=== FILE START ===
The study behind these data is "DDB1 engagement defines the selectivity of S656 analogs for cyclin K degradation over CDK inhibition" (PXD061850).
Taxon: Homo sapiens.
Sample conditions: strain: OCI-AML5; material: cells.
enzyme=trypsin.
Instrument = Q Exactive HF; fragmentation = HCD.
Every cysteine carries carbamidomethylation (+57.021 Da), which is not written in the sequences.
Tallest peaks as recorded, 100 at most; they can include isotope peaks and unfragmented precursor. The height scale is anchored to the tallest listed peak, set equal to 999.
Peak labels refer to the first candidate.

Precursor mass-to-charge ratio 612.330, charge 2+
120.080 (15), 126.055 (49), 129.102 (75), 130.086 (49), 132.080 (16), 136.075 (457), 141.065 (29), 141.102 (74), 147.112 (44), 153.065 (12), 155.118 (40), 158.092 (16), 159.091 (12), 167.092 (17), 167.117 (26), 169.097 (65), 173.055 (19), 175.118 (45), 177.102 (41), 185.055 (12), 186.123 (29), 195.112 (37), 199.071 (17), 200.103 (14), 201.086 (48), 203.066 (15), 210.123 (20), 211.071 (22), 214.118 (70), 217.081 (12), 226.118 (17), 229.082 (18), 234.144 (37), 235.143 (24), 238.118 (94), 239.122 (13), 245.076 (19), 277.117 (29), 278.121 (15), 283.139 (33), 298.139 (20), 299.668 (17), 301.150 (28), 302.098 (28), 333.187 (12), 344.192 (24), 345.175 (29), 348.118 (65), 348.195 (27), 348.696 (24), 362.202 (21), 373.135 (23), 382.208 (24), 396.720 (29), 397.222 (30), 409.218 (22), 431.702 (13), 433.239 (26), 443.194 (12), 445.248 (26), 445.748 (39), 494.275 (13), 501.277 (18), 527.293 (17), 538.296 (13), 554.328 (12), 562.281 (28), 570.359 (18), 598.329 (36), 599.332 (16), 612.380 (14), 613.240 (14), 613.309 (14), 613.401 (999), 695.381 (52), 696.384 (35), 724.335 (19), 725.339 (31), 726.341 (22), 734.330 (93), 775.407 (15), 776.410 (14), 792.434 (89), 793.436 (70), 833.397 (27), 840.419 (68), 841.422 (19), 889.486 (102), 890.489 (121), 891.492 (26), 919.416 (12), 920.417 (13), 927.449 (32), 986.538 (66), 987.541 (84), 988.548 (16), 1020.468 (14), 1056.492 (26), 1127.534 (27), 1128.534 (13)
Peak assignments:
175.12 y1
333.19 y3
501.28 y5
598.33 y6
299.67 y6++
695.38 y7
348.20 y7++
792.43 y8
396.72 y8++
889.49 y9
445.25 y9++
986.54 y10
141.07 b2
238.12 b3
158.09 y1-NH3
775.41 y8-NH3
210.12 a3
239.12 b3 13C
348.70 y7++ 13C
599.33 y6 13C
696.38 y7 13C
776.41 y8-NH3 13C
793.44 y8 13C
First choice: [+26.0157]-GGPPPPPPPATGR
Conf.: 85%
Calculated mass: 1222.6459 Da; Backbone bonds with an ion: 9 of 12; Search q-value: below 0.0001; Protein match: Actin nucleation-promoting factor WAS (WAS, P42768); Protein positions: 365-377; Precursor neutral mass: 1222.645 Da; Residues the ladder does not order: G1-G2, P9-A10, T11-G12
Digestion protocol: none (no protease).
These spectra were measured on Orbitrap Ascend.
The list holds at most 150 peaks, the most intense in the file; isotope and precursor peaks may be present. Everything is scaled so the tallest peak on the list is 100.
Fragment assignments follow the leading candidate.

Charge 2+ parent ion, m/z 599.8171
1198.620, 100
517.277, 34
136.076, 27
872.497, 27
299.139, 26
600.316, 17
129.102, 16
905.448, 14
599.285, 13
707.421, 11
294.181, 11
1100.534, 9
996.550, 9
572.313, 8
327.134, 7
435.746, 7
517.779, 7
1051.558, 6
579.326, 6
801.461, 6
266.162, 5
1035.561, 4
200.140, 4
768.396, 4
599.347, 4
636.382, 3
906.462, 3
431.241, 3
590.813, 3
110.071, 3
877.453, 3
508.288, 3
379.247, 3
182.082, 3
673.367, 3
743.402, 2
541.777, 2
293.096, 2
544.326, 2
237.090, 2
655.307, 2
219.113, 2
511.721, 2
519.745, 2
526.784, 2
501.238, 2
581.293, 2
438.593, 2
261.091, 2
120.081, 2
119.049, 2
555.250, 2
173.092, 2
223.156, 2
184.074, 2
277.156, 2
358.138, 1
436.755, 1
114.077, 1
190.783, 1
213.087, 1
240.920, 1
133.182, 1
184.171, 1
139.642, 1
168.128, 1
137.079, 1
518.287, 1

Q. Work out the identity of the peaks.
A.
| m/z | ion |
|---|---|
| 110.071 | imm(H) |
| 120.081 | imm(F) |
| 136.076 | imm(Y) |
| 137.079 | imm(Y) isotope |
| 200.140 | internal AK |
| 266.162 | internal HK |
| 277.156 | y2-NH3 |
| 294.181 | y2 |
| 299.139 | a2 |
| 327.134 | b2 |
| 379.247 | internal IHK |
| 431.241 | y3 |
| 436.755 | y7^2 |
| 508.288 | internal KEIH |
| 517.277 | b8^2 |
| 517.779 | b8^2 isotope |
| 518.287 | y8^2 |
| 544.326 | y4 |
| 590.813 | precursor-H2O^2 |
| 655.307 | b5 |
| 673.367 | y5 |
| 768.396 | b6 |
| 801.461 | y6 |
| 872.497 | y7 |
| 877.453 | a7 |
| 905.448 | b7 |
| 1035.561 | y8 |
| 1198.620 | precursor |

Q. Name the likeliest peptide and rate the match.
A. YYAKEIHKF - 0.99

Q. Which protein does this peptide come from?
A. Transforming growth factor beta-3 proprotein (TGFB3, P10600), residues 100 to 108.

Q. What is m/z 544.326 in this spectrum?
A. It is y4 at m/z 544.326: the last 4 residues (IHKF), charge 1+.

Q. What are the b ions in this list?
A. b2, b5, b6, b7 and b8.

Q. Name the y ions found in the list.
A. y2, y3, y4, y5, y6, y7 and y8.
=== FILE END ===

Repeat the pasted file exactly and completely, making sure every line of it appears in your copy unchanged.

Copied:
The study behind these data is "DDB1 engagement defines the selectivity of S656 analogs for cyclin K degradation over CDK inhibition" (PXD061850).
Taxon: Homo sapiens.
Sample conditions: strain: OCI-AML5; material: cells.
enzyme=trypsin.
Instrument = Q Exactive HF; fragmentation = HCD.
Every cysteine carries carbamidomethylation (+57.021 Da), which is not written in the sequences.
Tallest peaks as recorded, 100 at most; they can include isotope peaks and unfragmented precursor. The height scale is anchored to the tallest listed peak, set equal to 999.
Peak labels refer to the first candidate.

Precursor mass-to-charge ratio 612.330, charge 2+
120.080 (15), 126.055 (49), 129.102 (75), 130.086 (49), 132.080 (16), 136.075 (457), 141.065 (29), 141.102 (74), 147.112 (44), 153.065 (12), 155.118 (40), 158.092 (16), 159.091 (12), 167.092 (17), 167.117 (26), 169.097 (65), 173.055 (19), 175.118 (45), 177.102 (41), 185.055 (12), 186.123 (29), 195.112 (37), 199.071 (17), 200.103 (14), 201.086 (48), 203.066 (15), 210.123 (20), 211.071 (22), 214.118 (70), 217.081 (12), 226.118 (17), 229.082 (18), 234.144 (37), 235.143 (24), 238.118 (94), 239.122 (13), 245.076 (19), 277.117 (29), 278.121 (15), 283.139 (33), 298.139 (20), 299.668 (17), 301.150 (28), 302.098 (28), 333.187 (12), 344.192 (24), 345.175 (29), 348.118 (65), 348.195 (27), 348.696 (24), 362.202 (21), 373.135 (23), 382.208 (24), 396.720 (29), 397.222 (30), 409.218 (22), 431.702 (13), 433.239 (26), 443.194 (12), 445.248 (26), 445.748 (39), 494.275 (13), 501.277 (18), 527.293 (17), 538.296 (13), 554.328 (12), 562.281 (28), 570.359 (18), 598.329 (36), 599.332 (16), 612.380 (14), 613.240 (14), 613.309 (14), 613.401 (999), 695.381 (52), 696.384 (35), 724.335 (19), 725.339 (31), 726.341 (22), 734.330 (93), 775.407 (15), 776.410 (14), 792.434 (89), 793.436 (70), 833.397 (27), 840.419 (68), 841.422 (19), 889.486 (102), 890.489 (121), 891.492 (26), 919.416 (12), 920.417 (13), 927.449 (32), 986.538 (66), 987.541 (84), 988.548 (16), 1020.468 (14), 1056.492 (26), 1127.534 (27), 1128.534 (13)
Peak assignments:
175.12 y1
333.19 y3
501.28 y5
598.33 y6
299.67 y6++
695.38 y7
348.20 y7++
792.43 y8
396.72 y8++
889.49 y9
445.25 y9++
986.54 y10
141.07 b2
238.12 b3
158.09 y1-NH3
775.41 y8-NH3
210.12 a3
239.12 b3 13C
348.70 y7++ 13C
599.33 y6 13C
696.38 y7 13C
776.41 y8-NH3 13C
793.44 y8 13C
First choice: [+26.0157]-GGPPPPPPPATGR
Conf.: 85%
Calculated mass: 1222.6459 Da; Backbone bonds with an ion: 9 of 12; Search q-value: below 0.0001; Protein match: Actin nucleation-promoting factor WAS (WAS, P42768); Protein positions: 365-377; Precursor neutral mass: 1222.645 Da; Residues the ladder does not order: G1-G2, P9-A10, T11-G12
Digestion protocol: none (no protease).
These spectra were measured on Orbitrap Ascend.
The list holds at most 150 peaks, the most intense in the file; isotope and precursor peaks may be present. Everything is scaled so the tallest peak on the list is 100.
Fragment assignments follow the leading candidate.

Charge 2+ parent ion, m/z 599.8171
1198.620, 100
517.277, 34
136.076, 27
872.497, 27
299.139, 26
600.316, 17
129.102, 16
905.448, 14
599.285, 13
707.421, 11
294.181, 11
1100.534, 9
996.550, 9
572.313, 8
327.134, 7
435.746, 7
517.779, 7
1051.558, 6
579.326, 6
801.461, 6
266.162, 5
1035.561, 4
200.140, 4
768.396, 4
599.347, 4
636.382, 3
906.462, 3
431.241, 3
590.813, 3
110.071, 3
877.453, 3
508.288, 3
379.247, 3
182.082, 3
673.367, 3
743.402, 2
541.777, 2
293.096, 2
544.326, 2
237.090, 2
655.307, 2
219.113, 2
511.721, 2
519.745, 2
526.784, 2
501.238, 2
581.293, 2
438.593, 2
261.091, 2
120.081, 2
119.049, 2
555.250, 2
173.092, 2
223.156, 2
184.074, 2
277.156, 2
358.138, 1
436.755, 1
114.077, 1
190.783, 1
213.087, 1
240.920, 1
133.182, 1
184.171, 1
139.642, 1
168.128, 1
137.079, 1
518.287, 1

Q. Work out the identity of the peaks.
A.
| m/z | ion |
|---|---|
| 110.071 | imm(H) |
| 120.081 | imm(F) |
| 136.076 | imm(Y) |
| 137.079 | imm(Y) isotope |
| 200.140 | internal AK |
| 266.162 | internal HK |
| 277.156 | y2-NH3 |
| 294.181 | y2 |
| 299.139 | a2 |
| 327.134 | b2 |
| 379.247 | internal IHK |
| 431.241 | y3 |
| 436.755 | y7^2 |
| 508.288 | internal KEIH |
| 517.277 | b8^2 |
| 517.779 | b8^2 isotope |
| 518.287 | y8^2 |
| 544.326 | y4 |
| 590.813 | precursor-H2O^2 |
| 655.307 | b5 |
| 673.367 | y5 |
| 768.396 | b6 |
| 801.461 | y6 |
| 872.497 | y7 |
| 877.453 | a7 |
| 905.448 | b7 |
| 1035.561 | y8 |
| 1198.620 | precursor |

Q. Name the likeliest peptide and rate the match.
A. YYAKEIHKF - 0.99

Q. Which protein does this peptide come from?
A. Transforming growth factor beta-3 proprotein (TGFB3, P10600), residues 100 to 108.

Q. What is m/z 544.326 in this spectrum?
A. It is y4 at m/z 544.326: the last 4 residues (IHKF), charge 1+.

Q. What are the b ions in this list?
A. b2, b5, b6, b7 and b8.

Q. Name the y ions found in the list.
A. y2, y3, y4, y5, y6, y7 and y8.